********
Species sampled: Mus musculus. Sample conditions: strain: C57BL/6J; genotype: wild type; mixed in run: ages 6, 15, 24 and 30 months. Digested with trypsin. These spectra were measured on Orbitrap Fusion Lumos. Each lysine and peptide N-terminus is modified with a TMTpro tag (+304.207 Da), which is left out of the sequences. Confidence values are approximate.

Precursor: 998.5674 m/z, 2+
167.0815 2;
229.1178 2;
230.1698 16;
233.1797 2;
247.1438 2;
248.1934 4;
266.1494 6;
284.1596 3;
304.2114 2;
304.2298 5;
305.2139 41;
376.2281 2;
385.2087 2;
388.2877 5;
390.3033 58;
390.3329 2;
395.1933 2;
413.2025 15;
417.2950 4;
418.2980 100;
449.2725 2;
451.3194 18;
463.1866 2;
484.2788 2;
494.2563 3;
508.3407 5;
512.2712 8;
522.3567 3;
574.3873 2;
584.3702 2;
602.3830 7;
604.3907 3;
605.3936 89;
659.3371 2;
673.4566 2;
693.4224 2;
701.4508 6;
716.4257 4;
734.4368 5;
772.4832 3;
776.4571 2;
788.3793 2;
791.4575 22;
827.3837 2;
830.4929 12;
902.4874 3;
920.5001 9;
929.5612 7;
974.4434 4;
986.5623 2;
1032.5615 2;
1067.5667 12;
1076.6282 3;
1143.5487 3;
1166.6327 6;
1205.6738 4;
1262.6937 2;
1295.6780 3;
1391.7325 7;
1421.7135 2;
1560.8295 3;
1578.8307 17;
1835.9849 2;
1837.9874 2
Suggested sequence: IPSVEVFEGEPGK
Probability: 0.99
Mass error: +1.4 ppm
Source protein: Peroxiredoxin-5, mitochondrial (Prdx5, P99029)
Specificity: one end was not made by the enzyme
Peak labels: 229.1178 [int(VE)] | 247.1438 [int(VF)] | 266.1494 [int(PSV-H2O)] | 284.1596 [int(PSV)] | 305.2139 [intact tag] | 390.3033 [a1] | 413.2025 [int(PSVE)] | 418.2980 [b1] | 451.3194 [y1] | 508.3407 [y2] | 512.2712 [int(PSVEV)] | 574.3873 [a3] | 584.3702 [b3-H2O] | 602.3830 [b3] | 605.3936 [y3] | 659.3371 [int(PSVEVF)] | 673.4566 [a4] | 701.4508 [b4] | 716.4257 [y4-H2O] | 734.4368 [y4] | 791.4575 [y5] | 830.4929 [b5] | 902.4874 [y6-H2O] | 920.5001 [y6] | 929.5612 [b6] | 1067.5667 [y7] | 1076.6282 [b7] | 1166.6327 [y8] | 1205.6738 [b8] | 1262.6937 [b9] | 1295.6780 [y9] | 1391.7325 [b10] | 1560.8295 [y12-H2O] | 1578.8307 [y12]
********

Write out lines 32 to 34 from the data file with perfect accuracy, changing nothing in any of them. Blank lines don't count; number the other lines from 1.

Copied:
584.3702 2;
602.3830 7;
604.3907 3;